A growing number of states suffered double-digit unemployment rates in January, and others are close behind, buttressing fears that the national jobless rate could hit 10 percent by year’s end.
The rising joblessness reflects the pain that the housing, credit and financial crises — the worst since the 1930s — has caused workers and companies. The latest figures were issued Wednesday in the Labor Department’s monthly report on state unemployment.
“There is hardly any escape from this recession,” said Steven Cochrane, managing director of Moody’s Economy.com. “With state unemployment rates rising so quickly, it reinforces the notion of a 10 percent national unemployment by the end of the year.”
In January, jobless rates rose in 49 states and the District of Columbia. Louisiana was the only state to record a drop.
About 5.1 million people are drawing state unemployment insurance, near an all-time high, the federal government said last week. The crush has exhausted unemployment funds in New York, California and elsewhere, forcing them to tap the federal government for money to keep paying benefits.
Joblessness was worst in the West and Midwest, where the loss of manufacturing, construction, retail and other jobs tied to the collapsed housing market was especially severe.
The West — home to California and some other states that led the housing boom — has been battered by the housing bust. And jobs are vanishing from the Midwest as the troubles of Detroit’s beleaguered auto makers spill over and reduce employment in industries linked to autos, such as car parts and other components used in production.
Frank Aguilar, who lives in New Jersey, is among those swept up in the collapse of the U.S. auto industry. After six years at Chrysler, he was laid off about a month ago from his job as a dealer representative in the tri-state area.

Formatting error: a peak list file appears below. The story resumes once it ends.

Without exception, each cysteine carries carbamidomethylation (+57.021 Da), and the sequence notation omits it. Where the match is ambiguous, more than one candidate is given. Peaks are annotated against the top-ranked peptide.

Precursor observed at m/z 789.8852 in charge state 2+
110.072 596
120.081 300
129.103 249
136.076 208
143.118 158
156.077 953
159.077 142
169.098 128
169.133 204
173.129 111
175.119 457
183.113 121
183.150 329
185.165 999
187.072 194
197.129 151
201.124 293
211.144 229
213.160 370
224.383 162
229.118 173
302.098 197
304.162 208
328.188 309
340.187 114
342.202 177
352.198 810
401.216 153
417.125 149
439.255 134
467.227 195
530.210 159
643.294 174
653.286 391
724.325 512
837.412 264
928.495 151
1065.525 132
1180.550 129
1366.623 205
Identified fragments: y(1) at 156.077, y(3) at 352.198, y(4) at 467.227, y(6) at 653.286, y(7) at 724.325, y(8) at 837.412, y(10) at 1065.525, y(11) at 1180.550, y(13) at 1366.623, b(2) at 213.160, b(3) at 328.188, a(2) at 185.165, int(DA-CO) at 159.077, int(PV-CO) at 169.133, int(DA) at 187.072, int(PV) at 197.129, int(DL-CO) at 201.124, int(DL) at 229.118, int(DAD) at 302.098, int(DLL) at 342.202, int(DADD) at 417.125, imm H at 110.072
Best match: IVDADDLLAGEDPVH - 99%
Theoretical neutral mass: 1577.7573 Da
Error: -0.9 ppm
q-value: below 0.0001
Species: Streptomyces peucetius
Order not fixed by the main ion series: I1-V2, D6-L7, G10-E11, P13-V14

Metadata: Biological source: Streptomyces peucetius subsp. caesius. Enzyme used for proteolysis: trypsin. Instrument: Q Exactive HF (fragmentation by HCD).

“I’m looking for anything right now,” Aguilar said. “I’m antsy.”
The jobless rate in Aguilar’s home state rose to 7.3 percent in January, from 6.8 percent in December.
Four states — California, South Carolina, Michigan and Rhode Island — registered unemployment rates above 10 percent in January.
Laid-off textile, clothing and other factory workers in South Carolina are hard-pressed to find work elsewhere. In Rhode Island, state leaders are still seeking a high-tech replacement for the long-ailing manufacturing sector.
In December, only Michigan had a double-digit jobless rate. One month later, four states did.
Nick Davies is job hunting in South Carolina.
“I’ll take anything you’ve got,” the 47-year-old engineer told a recruiter. He moved to Myrtle Beach from Peoria, Ill., after being laid off from Caterpillar three months ago, figuring the job market had to be better in the sunny South. Now, he’s not so sure.
Across the country, David Rhey, a 28-year-old father of three, worries about losing his job with the city of Sacramento, Calif., which is preparing layoffs.